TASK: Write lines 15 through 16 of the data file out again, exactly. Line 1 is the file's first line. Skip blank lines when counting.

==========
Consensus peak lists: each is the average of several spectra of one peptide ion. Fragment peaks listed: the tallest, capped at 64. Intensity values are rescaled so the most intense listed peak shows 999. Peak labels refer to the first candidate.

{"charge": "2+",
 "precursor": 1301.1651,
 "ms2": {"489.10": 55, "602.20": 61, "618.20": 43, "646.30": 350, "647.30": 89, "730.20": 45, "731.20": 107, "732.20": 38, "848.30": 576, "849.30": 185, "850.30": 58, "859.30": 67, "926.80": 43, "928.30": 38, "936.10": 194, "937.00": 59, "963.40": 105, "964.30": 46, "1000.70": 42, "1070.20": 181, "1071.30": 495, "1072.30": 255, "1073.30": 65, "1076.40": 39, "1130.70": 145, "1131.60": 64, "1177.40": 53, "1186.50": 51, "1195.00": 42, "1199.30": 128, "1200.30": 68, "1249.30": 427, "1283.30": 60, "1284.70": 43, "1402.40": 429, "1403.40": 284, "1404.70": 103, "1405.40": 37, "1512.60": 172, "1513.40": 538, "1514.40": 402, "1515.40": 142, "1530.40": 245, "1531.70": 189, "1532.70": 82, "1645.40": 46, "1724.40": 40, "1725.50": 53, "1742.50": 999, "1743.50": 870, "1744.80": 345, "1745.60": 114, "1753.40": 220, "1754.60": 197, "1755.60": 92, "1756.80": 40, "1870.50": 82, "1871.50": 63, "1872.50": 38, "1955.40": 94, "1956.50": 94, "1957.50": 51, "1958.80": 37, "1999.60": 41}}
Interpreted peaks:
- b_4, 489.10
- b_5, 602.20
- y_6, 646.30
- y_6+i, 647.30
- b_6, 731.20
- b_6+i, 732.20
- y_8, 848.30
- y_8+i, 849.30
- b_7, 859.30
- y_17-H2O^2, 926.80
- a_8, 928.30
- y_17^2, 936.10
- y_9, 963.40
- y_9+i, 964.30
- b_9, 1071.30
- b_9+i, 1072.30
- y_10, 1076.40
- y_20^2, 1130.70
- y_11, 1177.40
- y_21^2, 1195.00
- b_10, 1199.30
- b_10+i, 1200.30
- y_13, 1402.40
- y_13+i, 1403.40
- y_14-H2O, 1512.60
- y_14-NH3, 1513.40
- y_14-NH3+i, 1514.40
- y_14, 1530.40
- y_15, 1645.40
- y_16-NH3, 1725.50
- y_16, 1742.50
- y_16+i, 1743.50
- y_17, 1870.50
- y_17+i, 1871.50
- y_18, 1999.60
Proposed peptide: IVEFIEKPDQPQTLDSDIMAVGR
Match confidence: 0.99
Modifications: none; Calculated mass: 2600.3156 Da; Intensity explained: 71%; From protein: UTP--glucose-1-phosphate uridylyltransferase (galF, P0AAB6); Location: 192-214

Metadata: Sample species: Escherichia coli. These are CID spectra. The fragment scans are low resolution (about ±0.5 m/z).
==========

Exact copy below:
- y_17-H2O^2, 926.80
- a_8, 928.30